A mansion in disrepair.
A family in shambles.
A thousand dark shapes against aurora-laden skies.
This forty page adventure location describes a family, their small manor, and the region around it, along with ‘a situation’ to drive the action. This fits the old definition of module, as the description of a little self-contained place. In to the locale the players come, to do what they will. It’s got a good core idea, but could use a rethink in order to focus itself on those core ideas rather than trivia.
It’s just a place, described. A small manor, the grounds, the woods and a nearby lake and island, along with the NPC’s. In to this description we add a little history in the form of the Sins of the Past. The owl king, a fae, lives on the island and makes a pact with each member of the family. In exchange for their souls. Which one of them doesn’t want to give now that it has come due. I love the classics and it’s gonna be hard to argue that Faust isn’t a classic. In to this situation we add the party, either working for the owl king (in exchange for … temptation. A level? 6 attribute points? Come on, just a taste …) or perhaps working for themselves, trying to steal a fabulous jewel the manor lord has. Thus the adventure revolves around the PC’s goals and the NPC’s goals with the location serving as the backdrop. That can be good.
Can be. First, the adventure does a pretty decent job in recognizing the NPC’s drive the action and in providing the DM the tools they need to help run the adventure. Little pretext scenes to get the party interacting. A little system for earning (or losing) the lords trust. A nice little section describing what the dead people and animals know, this being D&D after all. And a final touch in describing what they get if the party loot the entire manor, down the roof tiles. Nice touch that. 🙂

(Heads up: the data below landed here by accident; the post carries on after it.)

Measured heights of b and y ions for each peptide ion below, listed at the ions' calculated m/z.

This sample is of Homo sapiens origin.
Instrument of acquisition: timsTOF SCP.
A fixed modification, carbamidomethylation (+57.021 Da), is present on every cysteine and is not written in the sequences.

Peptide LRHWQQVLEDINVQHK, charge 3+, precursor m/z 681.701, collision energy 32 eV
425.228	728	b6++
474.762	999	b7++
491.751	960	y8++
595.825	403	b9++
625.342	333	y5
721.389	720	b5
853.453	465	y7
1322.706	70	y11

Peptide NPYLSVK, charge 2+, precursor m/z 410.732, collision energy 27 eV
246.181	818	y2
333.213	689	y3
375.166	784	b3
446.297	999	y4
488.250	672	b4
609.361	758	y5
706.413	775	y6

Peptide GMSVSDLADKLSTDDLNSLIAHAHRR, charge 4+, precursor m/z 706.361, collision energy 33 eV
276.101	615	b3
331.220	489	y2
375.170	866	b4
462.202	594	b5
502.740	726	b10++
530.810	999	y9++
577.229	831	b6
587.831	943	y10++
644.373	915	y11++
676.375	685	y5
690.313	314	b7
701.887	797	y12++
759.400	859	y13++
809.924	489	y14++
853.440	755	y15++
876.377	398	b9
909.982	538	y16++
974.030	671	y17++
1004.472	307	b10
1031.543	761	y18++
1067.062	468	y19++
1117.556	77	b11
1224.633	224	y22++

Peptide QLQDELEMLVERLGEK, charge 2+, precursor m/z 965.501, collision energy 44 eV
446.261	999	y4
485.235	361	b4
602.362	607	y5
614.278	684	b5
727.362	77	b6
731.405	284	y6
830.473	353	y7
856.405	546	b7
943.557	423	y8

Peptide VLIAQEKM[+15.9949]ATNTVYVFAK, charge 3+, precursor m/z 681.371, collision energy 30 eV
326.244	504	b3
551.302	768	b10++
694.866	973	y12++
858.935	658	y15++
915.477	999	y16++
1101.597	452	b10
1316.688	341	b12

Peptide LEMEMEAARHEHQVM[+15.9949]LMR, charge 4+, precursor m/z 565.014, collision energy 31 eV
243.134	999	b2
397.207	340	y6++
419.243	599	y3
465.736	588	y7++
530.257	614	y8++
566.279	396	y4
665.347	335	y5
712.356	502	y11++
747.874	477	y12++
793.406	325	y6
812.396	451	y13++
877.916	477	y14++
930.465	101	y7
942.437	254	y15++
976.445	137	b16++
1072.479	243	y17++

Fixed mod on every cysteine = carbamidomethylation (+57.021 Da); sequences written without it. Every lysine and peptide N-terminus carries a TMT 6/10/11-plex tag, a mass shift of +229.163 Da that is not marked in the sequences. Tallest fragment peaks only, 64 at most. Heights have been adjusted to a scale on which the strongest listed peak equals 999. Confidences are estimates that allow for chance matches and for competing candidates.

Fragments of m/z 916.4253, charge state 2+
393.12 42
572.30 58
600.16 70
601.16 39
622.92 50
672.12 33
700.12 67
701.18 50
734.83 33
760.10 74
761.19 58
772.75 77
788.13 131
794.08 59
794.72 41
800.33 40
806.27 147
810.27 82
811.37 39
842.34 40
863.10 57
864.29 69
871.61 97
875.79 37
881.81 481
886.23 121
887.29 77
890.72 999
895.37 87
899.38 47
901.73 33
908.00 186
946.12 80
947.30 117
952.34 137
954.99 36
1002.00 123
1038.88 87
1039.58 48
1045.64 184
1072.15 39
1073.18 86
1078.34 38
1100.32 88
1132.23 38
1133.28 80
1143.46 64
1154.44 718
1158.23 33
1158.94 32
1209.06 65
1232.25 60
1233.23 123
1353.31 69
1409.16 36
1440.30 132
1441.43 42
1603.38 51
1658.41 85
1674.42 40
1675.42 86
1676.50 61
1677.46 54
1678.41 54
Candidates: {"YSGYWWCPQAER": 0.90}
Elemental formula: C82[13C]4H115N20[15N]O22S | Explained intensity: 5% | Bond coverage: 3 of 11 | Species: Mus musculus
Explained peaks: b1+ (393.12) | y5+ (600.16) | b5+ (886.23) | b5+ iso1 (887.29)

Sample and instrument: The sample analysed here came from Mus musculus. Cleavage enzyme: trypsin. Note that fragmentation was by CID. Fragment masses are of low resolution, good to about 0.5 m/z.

The adventure recognizes that the locations are secondary to the NPC’s, but then still spends a decent amount of time on each of them. I didn’t find the descriptions very evocative (maybe there’s a translation issue? This might be Finnish) and the room/location descriptions ran a little long. Not with the usual “exhaustive description of everything” that many adventure s engage in, but rather a general description that’s bland. “Clean but somewhat dusty” and things like that. Not really telling us much at all.
I also found the NPC descriptions a little weak, from the lord to the fae to the animals. Again, a little long, I would have preferred to see a strong personality or trait in the first sentence, to give the DM a feel for the NPC right off the bat. A strong element to hang your hat on and work with. Instead they long and meander a bit.
The same with the DM text descriptions. At one point, buried in a paragraph, it notes strange symbols on the doors and windows. That’s the sort of thing to call attention to with bolding, etc. Make these details stand out, wither with bolding, etc or by putting them first.
I was also thrown, a bit, by the challenges. There’s a 13HD bird monster flying around. And crossing the lake subjects you to 1d10 cold damage (or maybe 1d4 if you protect yourself.) That seems a little excessive for a level 1-3 investigate adventure.
Not a terrible effort, but more focus on the NPC’s and less on the locations. Pruning back the word count a lot, would have helped this one a lot.
This is Pay What You Want at DriveThru, with a suggested price of $5. The preview is ten pages. The last two pages are the only ones worth anything, showing you some of the pretext scenes and the animal/dead NPC’s